We were given the option of passing up the flying circus, but,
anxious to leave gray, drizzly Philadelphia, we marched on board,
waved good-by to worried friends and parents who pressed extra
money on us (just in case), and buckled up for the usual unevent-
ful hour-and-a-half flight to Detroit.
Our complacency was short-lived.
SOON THE PILOT announced that Detroit's runways were
clogged and Minneapolis was our new destination. Bob Merion, a
self-proclaimed veteran of wayward winter flights, hoisted the
first of many calming Daiquiris - all courtesy of Northwest.
Confidently, the pilot said we could grab a 5:30 p.m. Sunday
flight back to the Motor City. He was only off by 12 hours - we
See A LONG, Page 2

ord
urg es
WASHINGTON ('P)-President
Ford, pronouncing inflation a
"deadly long-range enemy,"
prodded Congress last night to
act immediately on his budget-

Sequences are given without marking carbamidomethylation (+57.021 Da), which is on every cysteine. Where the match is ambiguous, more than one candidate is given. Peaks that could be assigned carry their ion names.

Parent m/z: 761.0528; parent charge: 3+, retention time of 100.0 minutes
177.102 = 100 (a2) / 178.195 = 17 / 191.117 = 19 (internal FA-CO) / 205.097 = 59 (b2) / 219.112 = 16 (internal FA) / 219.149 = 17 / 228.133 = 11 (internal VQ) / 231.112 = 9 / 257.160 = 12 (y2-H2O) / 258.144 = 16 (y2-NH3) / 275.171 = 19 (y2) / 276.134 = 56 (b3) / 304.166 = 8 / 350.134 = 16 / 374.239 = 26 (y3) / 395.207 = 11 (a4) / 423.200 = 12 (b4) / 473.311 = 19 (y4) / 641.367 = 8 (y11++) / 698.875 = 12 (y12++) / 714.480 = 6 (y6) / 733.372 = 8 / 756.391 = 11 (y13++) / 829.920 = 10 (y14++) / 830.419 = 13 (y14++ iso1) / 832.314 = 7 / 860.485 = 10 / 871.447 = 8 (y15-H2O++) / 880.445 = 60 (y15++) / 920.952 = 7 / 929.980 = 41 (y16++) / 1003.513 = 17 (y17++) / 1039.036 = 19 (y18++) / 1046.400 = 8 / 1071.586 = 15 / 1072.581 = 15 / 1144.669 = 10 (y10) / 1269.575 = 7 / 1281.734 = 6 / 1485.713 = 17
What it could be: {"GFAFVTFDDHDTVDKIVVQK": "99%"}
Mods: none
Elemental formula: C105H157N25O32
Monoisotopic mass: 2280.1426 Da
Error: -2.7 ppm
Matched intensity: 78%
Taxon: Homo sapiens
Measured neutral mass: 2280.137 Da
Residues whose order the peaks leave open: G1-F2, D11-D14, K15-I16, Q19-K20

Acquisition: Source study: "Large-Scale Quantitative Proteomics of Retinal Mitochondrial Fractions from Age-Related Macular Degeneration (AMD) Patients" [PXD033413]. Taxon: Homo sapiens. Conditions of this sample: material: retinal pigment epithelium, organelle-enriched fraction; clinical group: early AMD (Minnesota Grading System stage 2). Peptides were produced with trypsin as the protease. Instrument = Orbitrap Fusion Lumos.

cutting and unemployment-aid
programs.
At a two-phased White House
news conference, the President
also disclosed that the terms of
his arms agreement with So-
viet leader Leonid Brezhnev
would permit each nation an
arsenal of 2,400 nuclear missiles
or bombers. As many as 1,320
missiles in each country could
have multiple warheads.
FORD SAID the terms of the
accord, which has yet to be
turned into a detailed agree-
ment between the two super-
powers, would cap future arms

outline;.
ee
action
buildups and would not, as
some critics maintain, "permit
an agreed buildup."
Without the strategic arms
ceilings, Ford said, there would
have been a renewed arms race.
He said the United States had
information that the Soviet
Union would have increased its
nuclear arsenal, adding that the
United States would have had to
do the same.
Ford said that will not be the